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Allison Seboldt
Allison Seboldt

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Tips for Getting Hired as a Junior Dev Using Job Boards

If you’re coming into tech from a different industry, or fresh out of college, the process of finding your first job can be painful and frustrating. I’ve seen a lot of new devs struggle with the application process. So, I put together a little guide for using one of the most easily accessible hiring resources: job boards!

Think Indeed, Monster, Career Builder, etc... You’re likely familiar with these kinds of websites and have maybe used them before. They typically consist of creating a profile, then using keywords to search for open positions. There are lots of different kinds of job boards out there for developers. Some are specific to tech (Stack Overflow, Cyber Coders, Dice), certain languages (Vue Jobs, Ruby Jobs), lifestyle (We Work Remotely, Jobspresso), and even values (Diversify Tech). These websites are incredibly helpful because they make applying for many jobs in a short amount of time easy. And because getting an interview is essentially a numbers game, that’s a huge advantage. 

Now, some people may be thinking, “I'd be competing against hundreds of applicants for every job. Why on earth would they pick a junior like me?” You’re not wrong. The amount of applicants for a position posted on a job board will be high. You’ll need to be pretty picky to break through the noise. But it’s doable. 

Here's the approach that got me, and others I mentored, interviews from job boards: Refine your search so that you always have jobs to apply to, but not wide enough that there are endless pages. When I started out, I aimed to apply for three jobs a day. So my search was typically wide enough to return only a couple pages of results. I would apply to the top three most relevant to my experience. The next day, I'd apply to the remaining jobs if better positions hadn’t shown up. 

Because of this, I was regularly applying to jobs I didn't feel qualified for. Junior positions aren't always easy to come by on these websites. Often I was throwing my hat in the ring for postings that asked for 3 - 5 years of experience, and many of these did not result in a call back. But every once in a while, I did get an interview. There are a myriad of reasons for why this worked, but the TL;DR is: Job postings are not a perfect representation of what an employer needs.

Why is narrowing your search helpful? Let's demonstrate with an example. Most career switchers transition into front-end development by first learning HTML > CSS > JavaScript. If you search for these keywords on a job board, you're going to get a lot of results. This is because these keywords represent generic technology used across the entire industry. It's equivalent to searching for a restaurant and typing "sandwich" in the search input. You're going to get endless pages of options, from fancy restaurants to diners. How many actually reflect what you want? If you're getting four or more pages returned from your search on a single job board, your keywords are too generic. One to three is what you should aim for.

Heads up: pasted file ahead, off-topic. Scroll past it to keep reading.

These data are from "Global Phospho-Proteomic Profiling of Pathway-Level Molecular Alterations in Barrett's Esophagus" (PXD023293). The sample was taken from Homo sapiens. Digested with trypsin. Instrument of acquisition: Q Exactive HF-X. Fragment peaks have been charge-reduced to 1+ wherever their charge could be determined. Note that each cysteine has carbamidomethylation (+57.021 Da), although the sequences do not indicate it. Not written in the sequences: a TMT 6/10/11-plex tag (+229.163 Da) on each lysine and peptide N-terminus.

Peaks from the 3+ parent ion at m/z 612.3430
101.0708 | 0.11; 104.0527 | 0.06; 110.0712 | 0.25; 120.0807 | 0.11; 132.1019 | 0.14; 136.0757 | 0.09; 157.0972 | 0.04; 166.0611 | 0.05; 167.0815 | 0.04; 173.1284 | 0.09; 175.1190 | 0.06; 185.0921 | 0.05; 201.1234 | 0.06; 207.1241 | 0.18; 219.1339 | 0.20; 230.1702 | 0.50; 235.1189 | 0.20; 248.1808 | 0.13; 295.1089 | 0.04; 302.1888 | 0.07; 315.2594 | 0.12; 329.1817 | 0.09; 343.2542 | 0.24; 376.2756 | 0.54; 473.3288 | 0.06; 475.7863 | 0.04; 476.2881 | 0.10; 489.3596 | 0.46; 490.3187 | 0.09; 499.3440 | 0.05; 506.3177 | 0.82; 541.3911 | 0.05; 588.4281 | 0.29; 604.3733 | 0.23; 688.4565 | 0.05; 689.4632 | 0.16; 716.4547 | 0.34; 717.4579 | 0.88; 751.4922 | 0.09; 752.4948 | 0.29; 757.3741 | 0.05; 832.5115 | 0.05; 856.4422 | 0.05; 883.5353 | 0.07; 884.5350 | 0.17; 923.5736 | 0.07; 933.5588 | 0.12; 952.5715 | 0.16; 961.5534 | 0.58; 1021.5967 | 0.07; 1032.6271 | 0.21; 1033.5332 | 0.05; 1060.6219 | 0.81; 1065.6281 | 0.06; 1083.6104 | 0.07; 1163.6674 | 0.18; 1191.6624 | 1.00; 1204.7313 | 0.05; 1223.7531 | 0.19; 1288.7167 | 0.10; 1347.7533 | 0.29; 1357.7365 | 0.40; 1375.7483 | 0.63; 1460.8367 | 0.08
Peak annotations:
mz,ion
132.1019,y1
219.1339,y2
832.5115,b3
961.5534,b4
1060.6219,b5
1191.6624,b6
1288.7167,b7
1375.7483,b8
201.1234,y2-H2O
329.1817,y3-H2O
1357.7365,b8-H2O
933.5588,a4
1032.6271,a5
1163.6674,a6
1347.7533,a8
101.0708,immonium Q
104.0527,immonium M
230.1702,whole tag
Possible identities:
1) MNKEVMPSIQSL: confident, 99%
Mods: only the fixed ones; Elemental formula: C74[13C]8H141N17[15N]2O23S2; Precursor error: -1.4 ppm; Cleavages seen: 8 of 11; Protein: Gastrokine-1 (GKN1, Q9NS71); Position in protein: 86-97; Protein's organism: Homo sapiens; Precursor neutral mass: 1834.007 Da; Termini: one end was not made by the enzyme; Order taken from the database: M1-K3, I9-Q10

So how does one "refine" their search?

The easiest way to refine your search is by picking a niche technology as your "specialty". Perhaps you've heard this advice before. Picking a library or framework to specialize in will help you stand out from the crowd. Job boards are actually a great place to discover which niches are the most viable. The niche I chose when applying was Wordpress since I had studied PHP and saw several PHP positions that involved Wordpress. This approach will likely require some additional learning, but in my opinion, focusing on a niche is the fastest path to breaking into tech as a new dev.

You can also refine the search based on your previous, non-tech work experience. Yep, that's right: your previous experience as a teacher, nurse, classical musician, or whatever can help your transition into tech. Certain industries, most notably finance and healthcare, actually prefer hiring someone from within the industry over outsiders. Having insider knowledge about regulations, lingo, or processes relevant to the company is a great way to break through noise and one that you can easily promote in a cover letter and resume. Employers will be thrilled to see someone they can easily communicate with and spend less time training.

Of course, results may vary depending on the type of job board you are using. Some are more popular than others. But a job board that has less search results might have less people applying on it. The main take away here is that you don't want to spread yourself too thin. Throwing yourself at every opportunity will leave you exhausted and defeated. Instead, narrow your focus so you can act with pin point precision.

Applying and interviewing in tech can be a whole skill in and of itself. If you’re looking for help, check out my resource for beginner focused career stories, tips, and tricks.

Top comments (3)

menaiala profile image
Menai Ala Eddine

I like it but it would be better if you organisedthe content into section.

yassinmk profile image
Yassin Mokni

Great advice, thanks

hammadsiddiqui profile image
Hammad Siddiqui

Please use headings atleast